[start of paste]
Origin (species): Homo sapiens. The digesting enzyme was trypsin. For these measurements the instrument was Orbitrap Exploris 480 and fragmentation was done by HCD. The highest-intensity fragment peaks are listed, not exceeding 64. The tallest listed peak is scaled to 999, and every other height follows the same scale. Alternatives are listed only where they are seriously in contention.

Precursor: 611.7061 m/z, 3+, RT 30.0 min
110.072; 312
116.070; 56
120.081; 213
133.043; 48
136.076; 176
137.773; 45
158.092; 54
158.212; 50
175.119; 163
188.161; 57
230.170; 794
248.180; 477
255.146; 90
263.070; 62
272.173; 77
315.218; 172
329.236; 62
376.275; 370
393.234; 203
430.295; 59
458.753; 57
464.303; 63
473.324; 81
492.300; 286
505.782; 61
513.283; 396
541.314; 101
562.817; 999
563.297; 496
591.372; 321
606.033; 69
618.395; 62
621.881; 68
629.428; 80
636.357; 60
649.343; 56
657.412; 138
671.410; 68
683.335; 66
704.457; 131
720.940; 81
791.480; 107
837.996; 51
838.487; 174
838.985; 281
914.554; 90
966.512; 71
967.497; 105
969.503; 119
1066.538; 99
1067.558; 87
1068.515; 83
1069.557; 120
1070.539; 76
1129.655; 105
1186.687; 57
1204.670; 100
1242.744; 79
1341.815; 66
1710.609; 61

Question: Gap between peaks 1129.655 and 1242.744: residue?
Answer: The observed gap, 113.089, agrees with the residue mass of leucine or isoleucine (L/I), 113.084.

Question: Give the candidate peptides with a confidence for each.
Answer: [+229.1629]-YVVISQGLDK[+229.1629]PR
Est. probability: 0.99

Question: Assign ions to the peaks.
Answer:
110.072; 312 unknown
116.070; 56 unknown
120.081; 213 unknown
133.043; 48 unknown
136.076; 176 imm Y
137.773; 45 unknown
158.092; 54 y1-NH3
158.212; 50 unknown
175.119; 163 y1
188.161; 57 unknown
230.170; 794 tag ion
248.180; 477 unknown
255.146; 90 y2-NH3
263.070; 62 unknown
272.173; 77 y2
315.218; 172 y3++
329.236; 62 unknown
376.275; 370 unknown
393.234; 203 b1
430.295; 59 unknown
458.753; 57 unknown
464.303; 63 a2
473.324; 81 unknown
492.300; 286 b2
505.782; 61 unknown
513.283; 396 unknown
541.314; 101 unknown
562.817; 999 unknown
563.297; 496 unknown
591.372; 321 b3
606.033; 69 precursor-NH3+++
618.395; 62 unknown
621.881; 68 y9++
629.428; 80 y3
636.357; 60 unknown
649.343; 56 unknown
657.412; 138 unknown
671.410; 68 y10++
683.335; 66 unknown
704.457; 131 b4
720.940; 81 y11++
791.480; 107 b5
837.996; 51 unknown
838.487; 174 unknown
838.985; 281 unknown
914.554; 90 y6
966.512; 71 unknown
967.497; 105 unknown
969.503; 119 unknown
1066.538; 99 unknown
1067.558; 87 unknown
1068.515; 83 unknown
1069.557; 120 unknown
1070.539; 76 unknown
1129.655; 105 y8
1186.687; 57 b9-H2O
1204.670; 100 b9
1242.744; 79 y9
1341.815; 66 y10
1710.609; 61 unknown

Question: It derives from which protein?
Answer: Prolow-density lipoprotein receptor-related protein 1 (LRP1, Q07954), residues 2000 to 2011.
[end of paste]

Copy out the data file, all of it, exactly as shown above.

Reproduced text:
Origin (species): Homo sapiens. The digesting enzyme was trypsin. For these measurements the instrument was Orbitrap Exploris 480 and fragmentation was done by HCD. The highest-intensity fragment peaks are listed, not exceeding 64. The tallest listed peak is scaled to 999, and every other height follows the same scale. Alternatives are listed only where they are seriously in contention.

Precursor: 611.7061 m/z, 3+, RT 30.0 min
110.072; 312
116.070; 56
120.081; 213
133.043; 48
136.076; 176
137.773; 45
158.092; 54
158.212; 50
175.119; 163
188.161; 57
230.170; 794
248.180; 477
255.146; 90
263.070; 62
272.173; 77
315.218; 172
329.236; 62
376.275; 370
393.234; 203
430.295; 59
458.753; 57
464.303; 63
473.324; 81
492.300; 286
505.782; 61
513.283; 396
541.314; 101
562.817; 999
563.297; 496
591.372; 321
606.033; 69
618.395; 62
621.881; 68
629.428; 80
636.357; 60
649.343; 56
657.412; 138
671.410; 68
683.335; 66
704.457; 131
720.940; 81
791.480; 107
837.996; 51
838.487; 174
838.985; 281
914.554; 90
966.512; 71
967.497; 105
969.503; 119
1066.538; 99
1067.558; 87
1068.515; 83
1069.557; 120
1070.539; 76
1129.655; 105
1186.687; 57
1204.670; 100
1242.744; 79
1341.815; 66
1710.609; 61

Question: Gap between peaks 1129.655 and 1242.744: residue?
Answer: The observed gap, 113.089, agrees with the residue mass of leucine or isoleucine (L/I), 113.084.

Question: Give the candidate peptides with a confidence for each.
Answer: [+229.1629]-YVVISQGLDK[+229.1629]PR
Est. probability: 0.99

Question: Assign ions to the peaks.
Answer:
110.072; 312 unknown
116.070; 56 unknown
120.081; 213 unknown
133.043; 48 unknown
136.076; 176 imm Y
137.773; 45 unknown
158.092; 54 y1-NH3
158.212; 50 unknown
175.119; 163 y1
188.161; 57 unknown
230.170; 794 tag ion
248.180; 477 unknown
255.146; 90 y2-NH3
263.070; 62 unknown
272.173; 77 y2
315.218; 172 y3++
329.236; 62 unknown
376.275; 370 unknown
393.234; 203 b1
430.295; 59 unknown
458.753; 57 unknown
464.303; 63 a2
473.324; 81 unknown
492.300; 286 b2
505.782; 61 unknown
513.283; 396 unknown
541.314; 101 unknown
562.817; 999 unknown
563.297; 496 unknown
591.372; 321 b3
606.033; 69 precursor-NH3+++
618.395; 62 unknown
621.881; 68 y9++
629.428; 80 y3
636.357; 60 unknown
649.343; 56 unknown
657.412; 138 unknown
671.410; 68 y10++
683.335; 66 unknown
704.457; 131 b4
720.940; 81 y11++
791.480; 107 b5
837.996; 51 unknown
838.487; 174 unknown
838.985; 281 unknown
914.554; 90 y6
966.512; 71 unknown
967.497; 105 unknown
969.503; 119 unknown
1066.538; 99 unknown
1067.558; 87 unknown
1068.515; 83 unknown
1069.557; 120 unknown
1070.539; 76 unknown
1129.655; 105 y8
1186.687; 57 b9-H2O
1204.670; 100 b9
1242.744; 79 y9
1341.815; 66 y10
1710.609; 61 unknown

Question: It derives from which protein?
Answer: Prolow-density lipoprotein receptor-related protein 1 (LRP1, Q07954), residues 2000 to 2011.